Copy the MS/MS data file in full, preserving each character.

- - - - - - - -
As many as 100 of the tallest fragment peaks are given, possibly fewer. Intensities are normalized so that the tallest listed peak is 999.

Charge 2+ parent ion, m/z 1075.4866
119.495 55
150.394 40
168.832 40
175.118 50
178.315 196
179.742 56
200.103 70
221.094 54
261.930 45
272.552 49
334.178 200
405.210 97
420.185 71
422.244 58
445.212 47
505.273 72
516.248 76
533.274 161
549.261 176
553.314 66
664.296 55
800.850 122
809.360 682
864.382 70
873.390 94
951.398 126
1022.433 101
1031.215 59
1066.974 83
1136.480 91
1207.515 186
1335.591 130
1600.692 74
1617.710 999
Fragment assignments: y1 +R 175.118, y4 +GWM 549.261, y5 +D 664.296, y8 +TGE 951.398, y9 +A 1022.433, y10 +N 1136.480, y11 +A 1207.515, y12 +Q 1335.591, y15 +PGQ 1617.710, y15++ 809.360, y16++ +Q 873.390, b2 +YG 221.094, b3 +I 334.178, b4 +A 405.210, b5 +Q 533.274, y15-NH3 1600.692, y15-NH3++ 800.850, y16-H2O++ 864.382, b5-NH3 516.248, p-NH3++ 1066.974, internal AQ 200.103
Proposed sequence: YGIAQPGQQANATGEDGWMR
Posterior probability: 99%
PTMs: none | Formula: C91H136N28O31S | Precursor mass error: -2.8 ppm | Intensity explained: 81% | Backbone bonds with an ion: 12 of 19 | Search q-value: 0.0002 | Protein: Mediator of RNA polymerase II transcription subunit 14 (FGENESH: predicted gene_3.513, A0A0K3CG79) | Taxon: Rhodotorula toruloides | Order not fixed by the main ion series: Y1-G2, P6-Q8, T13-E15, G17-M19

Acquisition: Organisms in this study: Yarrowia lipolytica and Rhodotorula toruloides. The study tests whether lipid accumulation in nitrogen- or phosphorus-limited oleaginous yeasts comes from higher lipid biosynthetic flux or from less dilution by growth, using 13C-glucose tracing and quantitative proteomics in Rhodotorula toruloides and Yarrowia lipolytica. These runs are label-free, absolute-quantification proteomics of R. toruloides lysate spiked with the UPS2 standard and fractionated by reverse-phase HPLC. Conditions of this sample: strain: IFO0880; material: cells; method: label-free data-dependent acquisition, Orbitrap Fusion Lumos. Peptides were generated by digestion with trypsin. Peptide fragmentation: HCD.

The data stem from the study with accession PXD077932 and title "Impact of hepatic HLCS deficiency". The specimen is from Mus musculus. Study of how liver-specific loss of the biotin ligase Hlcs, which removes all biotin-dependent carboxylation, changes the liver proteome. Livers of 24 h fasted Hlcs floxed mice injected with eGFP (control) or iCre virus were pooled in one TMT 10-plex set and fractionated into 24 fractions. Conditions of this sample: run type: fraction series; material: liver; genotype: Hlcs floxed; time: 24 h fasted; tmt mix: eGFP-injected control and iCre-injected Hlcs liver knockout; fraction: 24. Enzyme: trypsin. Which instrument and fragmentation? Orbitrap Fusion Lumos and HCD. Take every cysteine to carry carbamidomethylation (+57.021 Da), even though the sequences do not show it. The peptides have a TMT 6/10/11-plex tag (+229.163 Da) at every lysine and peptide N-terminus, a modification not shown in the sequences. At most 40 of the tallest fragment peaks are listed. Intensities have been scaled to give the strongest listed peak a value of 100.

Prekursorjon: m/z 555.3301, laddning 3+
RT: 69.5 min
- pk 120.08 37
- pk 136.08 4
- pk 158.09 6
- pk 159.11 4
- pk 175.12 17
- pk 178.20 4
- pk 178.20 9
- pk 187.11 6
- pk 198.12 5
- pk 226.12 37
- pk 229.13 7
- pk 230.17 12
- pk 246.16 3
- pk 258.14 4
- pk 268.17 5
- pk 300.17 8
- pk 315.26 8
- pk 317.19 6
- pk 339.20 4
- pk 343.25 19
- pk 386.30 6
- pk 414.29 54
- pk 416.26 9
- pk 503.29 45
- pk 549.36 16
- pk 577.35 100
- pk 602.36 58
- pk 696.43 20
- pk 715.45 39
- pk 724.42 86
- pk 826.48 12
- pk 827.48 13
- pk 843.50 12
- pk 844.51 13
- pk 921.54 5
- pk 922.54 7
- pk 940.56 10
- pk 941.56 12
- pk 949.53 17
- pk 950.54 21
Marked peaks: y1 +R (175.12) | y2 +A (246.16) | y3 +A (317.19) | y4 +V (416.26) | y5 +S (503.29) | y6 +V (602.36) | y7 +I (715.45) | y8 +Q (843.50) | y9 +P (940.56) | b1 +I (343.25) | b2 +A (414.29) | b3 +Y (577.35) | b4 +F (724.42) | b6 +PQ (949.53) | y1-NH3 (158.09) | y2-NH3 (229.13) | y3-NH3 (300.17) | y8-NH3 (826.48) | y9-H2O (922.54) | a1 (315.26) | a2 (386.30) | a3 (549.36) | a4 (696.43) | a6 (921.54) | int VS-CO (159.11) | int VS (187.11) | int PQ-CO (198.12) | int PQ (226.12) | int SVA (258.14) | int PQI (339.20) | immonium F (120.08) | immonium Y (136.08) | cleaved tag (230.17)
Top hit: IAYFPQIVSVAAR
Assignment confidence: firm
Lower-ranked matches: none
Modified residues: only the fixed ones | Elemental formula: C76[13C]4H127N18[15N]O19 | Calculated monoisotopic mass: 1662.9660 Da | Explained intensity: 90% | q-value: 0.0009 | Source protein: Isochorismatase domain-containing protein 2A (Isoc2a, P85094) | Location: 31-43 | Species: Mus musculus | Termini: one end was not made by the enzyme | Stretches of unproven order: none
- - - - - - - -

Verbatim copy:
As many as 100 of the tallest fragment peaks are given, possibly fewer. Intensities are normalized so that the tallest listed peak is 999.

Charge 2+ parent ion, m/z 1075.4866
119.495 55
150.394 40
168.832 40
175.118 50
178.315 196
179.742 56
200.103 70
221.094 54
261.930 45
272.552 49
334.178 200
405.210 97
420.185 71
422.244 58
445.212 47
505.273 72
516.248 76
533.274 161
549.261 176
553.314 66
664.296 55
800.850 122
809.360 682
864.382 70
873.390 94
951.398 126
1022.433 101
1031.215 59
1066.974 83
1136.480 91
1207.515 186
1335.591 130
1600.692 74
1617.710 999
Fragment assignments: y1 +R 175.118, y4 +GWM 549.261, y5 +D 664.296, y8 +TGE 951.398, y9 +A 1022.433, y10 +N 1136.480, y11 +A 1207.515, y12 +Q 1335.591, y15 +PGQ 1617.710, y15++ 809.360, y16++ +Q 873.390, b2 +YG 221.094, b3 +I 334.178, b4 +A 405.210, b5 +Q 533.274, y15-NH3 1600.692, y15-NH3++ 800.850, y16-H2O++ 864.382, b5-NH3 516.248, p-NH3++ 1066.974, internal AQ 200.103
Proposed sequence: YGIAQPGQQANATGEDGWMR
Posterior probability: 99%
PTMs: none | Formula: C91H136N28O31S | Precursor mass error: -2.8 ppm | Intensity explained: 81% | Backbone bonds with an ion: 12 of 19 | Search q-value: 0.0002 | Protein: Mediator of RNA polymerase II transcription subunit 14 (FGENESH: predicted gene_3.513, A0A0K3CG79) | Taxon: Rhodotorula toruloides | Order not fixed by the main ion series: Y1-G2, P6-Q8, T13-E15, G17-M19

Acquisition: Organisms in this study: Yarrowia lipolytica and Rhodotorula toruloides. The study tests whether lipid accumulation in nitrogen- or phosphorus-limited oleaginous yeasts comes from higher lipid biosynthetic flux or from less dilution by growth, using 13C-glucose tracing and quantitative proteomics in Rhodotorula toruloides and Yarrowia lipolytica. These runs are label-free, absolute-quantification proteomics of R. toruloides lysate spiked with the UPS2 standard and fractionated by reverse-phase HPLC. Conditions of this sample: strain: IFO0880; material: cells; method: label-free data-dependent acquisition, Orbitrap Fusion Lumos. Peptides were generated by digestion with trypsin. Peptide fragmentation: HCD.

The data stem from the study with accession PXD077932 and title "Impact of hepatic HLCS deficiency". The specimen is from Mus musculus. Study of how liver-specific loss of the biotin ligase Hlcs, which removes all biotin-dependent carboxylation, changes the liver proteome. Livers of 24 h fasted Hlcs floxed mice injected with eGFP (control) or iCre virus were pooled in one TMT 10-plex set and fractionated into 24 fractions. Conditions of this sample: run type: fraction series; material: liver; genotype: Hlcs floxed; time: 24 h fasted; tmt mix: eGFP-injected control and iCre-injected Hlcs liver knockout; fraction: 24. Enzyme: trypsin. Which instrument and fragmentation? Orbitrap Fusion Lumos and HCD. Take every cysteine to carry carbamidomethylation (+57.021 Da), even though the sequences do not show it. The peptides have a TMT 6/10/11-plex tag (+229.163 Da) at every lysine and peptide N-terminus, a modification not shown in the sequences. At most 40 of the tallest fragment peaks are listed. Intensities have been scaled to give the strongest listed peak a value of 100.

Prekursorjon: m/z 555.3301, laddning 3+
RT: 69.5 min
- pk 120.08 37
- pk 136.08 4
- pk 158.09 6
- pk 159.11 4
- pk 175.12 17
- pk 178.20 4
- pk 178.20 9
- pk 187.11 6
- pk 198.12 5
- pk 226.12 37
- pk 229.13 7
- pk 230.17 12
- pk 246.16 3
- pk 258.14 4
- pk 268.17 5
- pk 300.17 8
- pk 315.26 8
- pk 317.19 6
- pk 339.20 4
- pk 343.25 19
- pk 386.30 6
- pk 414.29 54
- pk 416.26 9
- pk 503.29 45
- pk 549.36 16
- pk 577.35 100
- pk 602.36 58
- pk 696.43 20
- pk 715.45 39
- pk 724.42 86
- pk 826.48 12
- pk 827.48 13
- pk 843.50 12
- pk 844.51 13
- pk 921.54 5
- pk 922.54 7
- pk 940.56 10
- pk 941.56 12
- pk 949.53 17
- pk 950.54 21
Marked peaks: y1 +R (175.12) | y2 +A (246.16) | y3 +A (317.19) | y4 +V (416.26) | y5 +S (503.29) | y6 +V (602.36) | y7 +I (715.45) | y8 +Q (843.50) | y9 +P (940.56) | b1 +I (343.25) | b2 +A (414.29) | b3 +Y (577.35) | b4 +F (724.42) | b6 +PQ (949.53) | y1-NH3 (158.09) | y2-NH3 (229.13) | y3-NH3 (300.17) | y8-NH3 (826.48) | y9-H2O (922.54) | a1 (315.26) | a2 (386.30) | a3 (549.36) | a4 (696.43) | a6 (921.54) | int VS-CO (159.11) | int VS (187.11) | int PQ-CO (198.12) | int PQ (226.12) | int SVA (258.14) | int PQI (339.20) | immonium F (120.08) | immonium Y (136.08) | cleaved tag (230.17)
Top hit: IAYFPQIVSVAAR
Assignment confidence: firm
Lower-ranked matches: none
Modified residues: only the fixed ones | Elemental formula: C76[13C]4H127N18[15N]O19 | Calculated monoisotopic mass: 1662.9660 Da | Explained intensity: 90% | q-value: 0.0009 | Source protein: Isochorismatase domain-containing protein 2A (Isoc2a, P85094) | Location: 31-43 | Species: Mus musculus | Termini: one end was not made by the enzyme | Stretches of unproven order: none